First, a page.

Rachel and I have lots in common — culture, friends and philosophy. But there’s one thing we really differ on. Rachel will host a big Friday night dinner and then she will host thirty people for an epic Sunday brunch.
Much as I love Sunday brunch, I’m too tired from all the Shabbat cooking and hosting. I much prefer to have my husband Alan bring me breakfast in bed. Usually a fried egg on toast and a big mug of Earl Grey tea. It’s perfect!
In fact, the only Sunday of the year that you’re guaranteed to see me cooking in my kitchen is Mother’s Day. It’s become a tradition to host a big Sunday brunch in my garden.
At the top of the menu is my grandmother’s green frittata. I sauté a couple of onions and allow them to slowly caramelize. I chop lots of Italian parsley, baby spinach, green onions and juicy red tomatoes and combine all the ingredients with a dozen eggs. You drop the omelet mixture into a sizzling frying pan and the frittata becomes golden and crispy on the outside.
Along with the smoked salmon board, the whitefish board, the breads and lots of salads, we always have freshly baked scones. Simple ingredients like two cups of sifted flour, a stick of butter, two tablespoons of sugar, a pinch of salt and a cup of milk and a 15-minute baking time make scones easy to whip up. They are so very scrumptious, especially with fresh whipped cream and strawberry jam.
This year Mother’s Day falls closely on the heels of Yom Ha’atmaut, so Rachel and I were inspired to add an Israeli element to our Sunday brunch: flaky crispy burekas baked with a salty feta and egg filling. We serve them with squares of feta garnished with honey and pistachios and creamy labne garnished with grated tomatoes and freshly picked oregano from the garden. Dried oregano or za’atar will work as well.
Nothing is more Israeli than burekas. Wherever you go in Israel, you’re guaranteed to find burekas. At the Shuk, the supermarket, the gas station, at Aroma, at stands set up in the middle of the mall. They’re ubiquitous and for good reason — they’re perfect for snacking and filling as part of a meal. They come with all sorts of fillings — potatoes, cheese, mushroom, spinach and feta — and one is better than the next.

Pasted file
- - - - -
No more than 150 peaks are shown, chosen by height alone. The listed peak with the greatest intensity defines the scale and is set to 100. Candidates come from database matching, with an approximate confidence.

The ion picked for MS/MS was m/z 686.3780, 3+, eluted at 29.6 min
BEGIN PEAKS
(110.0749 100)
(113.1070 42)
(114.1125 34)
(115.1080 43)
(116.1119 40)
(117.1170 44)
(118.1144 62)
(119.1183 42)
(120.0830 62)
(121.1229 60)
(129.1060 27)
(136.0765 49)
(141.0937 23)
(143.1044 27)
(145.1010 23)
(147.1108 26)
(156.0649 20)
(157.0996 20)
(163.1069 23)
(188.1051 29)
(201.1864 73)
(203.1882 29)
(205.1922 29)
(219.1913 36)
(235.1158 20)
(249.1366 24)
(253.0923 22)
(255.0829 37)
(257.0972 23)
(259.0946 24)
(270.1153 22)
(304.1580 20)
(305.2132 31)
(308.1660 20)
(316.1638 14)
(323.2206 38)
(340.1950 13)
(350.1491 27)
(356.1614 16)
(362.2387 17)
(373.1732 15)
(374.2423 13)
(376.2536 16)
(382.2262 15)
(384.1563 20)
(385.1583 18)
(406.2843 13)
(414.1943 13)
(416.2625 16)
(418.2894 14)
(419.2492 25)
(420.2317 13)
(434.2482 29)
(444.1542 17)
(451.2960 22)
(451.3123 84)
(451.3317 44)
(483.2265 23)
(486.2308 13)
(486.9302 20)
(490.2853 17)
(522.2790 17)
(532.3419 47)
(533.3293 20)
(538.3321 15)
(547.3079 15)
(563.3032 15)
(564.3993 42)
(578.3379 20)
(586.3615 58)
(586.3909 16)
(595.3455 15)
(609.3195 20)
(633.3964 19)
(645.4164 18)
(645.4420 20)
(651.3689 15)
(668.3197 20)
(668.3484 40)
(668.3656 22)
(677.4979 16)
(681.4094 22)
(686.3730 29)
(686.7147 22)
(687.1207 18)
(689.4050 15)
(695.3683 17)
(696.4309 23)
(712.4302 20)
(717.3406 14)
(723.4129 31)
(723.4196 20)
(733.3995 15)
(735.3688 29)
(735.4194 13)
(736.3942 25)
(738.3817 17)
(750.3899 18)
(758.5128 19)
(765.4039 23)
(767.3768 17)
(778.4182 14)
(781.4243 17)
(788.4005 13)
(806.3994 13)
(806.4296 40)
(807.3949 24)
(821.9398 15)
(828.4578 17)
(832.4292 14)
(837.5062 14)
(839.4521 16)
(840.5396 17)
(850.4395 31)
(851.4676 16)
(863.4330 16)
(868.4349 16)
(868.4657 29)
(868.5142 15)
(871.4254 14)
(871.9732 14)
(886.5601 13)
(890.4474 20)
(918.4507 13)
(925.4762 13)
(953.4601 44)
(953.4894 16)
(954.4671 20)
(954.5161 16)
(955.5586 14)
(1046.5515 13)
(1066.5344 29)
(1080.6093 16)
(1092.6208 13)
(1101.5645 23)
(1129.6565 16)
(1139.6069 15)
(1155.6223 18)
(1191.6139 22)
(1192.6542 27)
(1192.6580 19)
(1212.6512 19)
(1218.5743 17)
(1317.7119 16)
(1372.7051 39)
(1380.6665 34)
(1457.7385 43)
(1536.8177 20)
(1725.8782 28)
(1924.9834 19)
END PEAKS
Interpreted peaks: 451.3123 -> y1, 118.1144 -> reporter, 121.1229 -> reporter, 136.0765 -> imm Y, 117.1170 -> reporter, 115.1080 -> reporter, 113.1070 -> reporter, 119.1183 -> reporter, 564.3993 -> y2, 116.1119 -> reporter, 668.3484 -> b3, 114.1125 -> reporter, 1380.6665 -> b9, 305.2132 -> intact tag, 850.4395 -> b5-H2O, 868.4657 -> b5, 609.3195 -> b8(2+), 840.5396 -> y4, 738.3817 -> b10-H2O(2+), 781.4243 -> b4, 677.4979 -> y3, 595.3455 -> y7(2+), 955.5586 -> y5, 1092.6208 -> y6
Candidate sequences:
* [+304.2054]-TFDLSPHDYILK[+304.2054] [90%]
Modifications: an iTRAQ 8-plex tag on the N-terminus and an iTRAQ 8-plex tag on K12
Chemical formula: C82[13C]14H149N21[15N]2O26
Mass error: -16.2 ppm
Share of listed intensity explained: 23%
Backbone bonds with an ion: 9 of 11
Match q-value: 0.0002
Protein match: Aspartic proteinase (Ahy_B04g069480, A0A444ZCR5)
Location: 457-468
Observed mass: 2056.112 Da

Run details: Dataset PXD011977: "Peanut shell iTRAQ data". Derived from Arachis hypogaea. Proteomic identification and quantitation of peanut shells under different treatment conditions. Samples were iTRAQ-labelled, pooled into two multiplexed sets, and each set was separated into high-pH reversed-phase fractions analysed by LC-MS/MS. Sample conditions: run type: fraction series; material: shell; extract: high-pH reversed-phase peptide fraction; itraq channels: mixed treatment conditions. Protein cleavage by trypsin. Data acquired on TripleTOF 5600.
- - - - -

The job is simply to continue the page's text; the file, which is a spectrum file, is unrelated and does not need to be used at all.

Like every good Sephardic grandmother, my mother always bakes burekas for her grandchildren. The only difference is that she gets really inventive and healthy with the fillings — she combines finely chopped spinach and kale with exotic mushrooms and mashed potato and freshly ground spices. You never know exactly what it is that you’re eating, but it’s always delicious. (My nieces and nephews have sophisticated taste buds thanks to her adventurous creations.) Burekas are super easy to make, especially with store bought puff pastry. Just lay out the pastry in small squares, lay out the filling, fold into a triangle (for cheese filling) or a rectangle (for mashed potato) or a crescent (for spinach and cheese). Sprinkle with sesame seeds and most importantly, bake in a very hot oven, so the dough becomes extra flaky and golden and crispy. We hope you have fun trying our recipe.
HAPPY MOTHER’S DAY TO ALL THE WOMEN IN THE WORLD WHO NURTURE SOULS AND BRING LOVE INTO THE WORLD.
Happy Mother’s Day to all the women in the world who nurture souls and bring love into the world.
1 16oz package frozen large puff pastry squares or 2 sheets Pepperidge Farms frozen puff pastry
2 large eggs
2 cups crumbled feta
Black and white sesame seeds for garnish
- Preheat the oven to 425°F.
- In a bowl, beat one egg and feta until smooth and well combined.
- Line a baking tray with parchment paper and place puff pastry squares on top.
- If using puff pastry sheets, roll out on a floured surface and cut into nine equal squares.
- Place two tablespoons of the feta mixture on one half of each puff pastry square, leaving half an inch edge all around.
- Fold the dough over into a triangle and press down the edges to seal. If the edges are hard to seal, add a bit of water to wet the edges and seal.
- Use a fork to crimp the edges for a pretty design.
- In a small bowl, beat the second egg. Brush the egg onto the top of the burekas and sprinkle with sesame seeds.
- Bake until golden, about 15 minutes.
- Unbaked burekas can be frozen and baked directly from the freezer at 425°F.
Sharon Gomperts and Rachel Emquies Sheff have been friends since high school. The Sephardic Spice Girls project has grown from their collaboration on events for the Sephardic Educational Center in Jerusalem. Follow them on Instagram @sephardicspicegirls and on Facebook at Sephardic Spice SEC Food.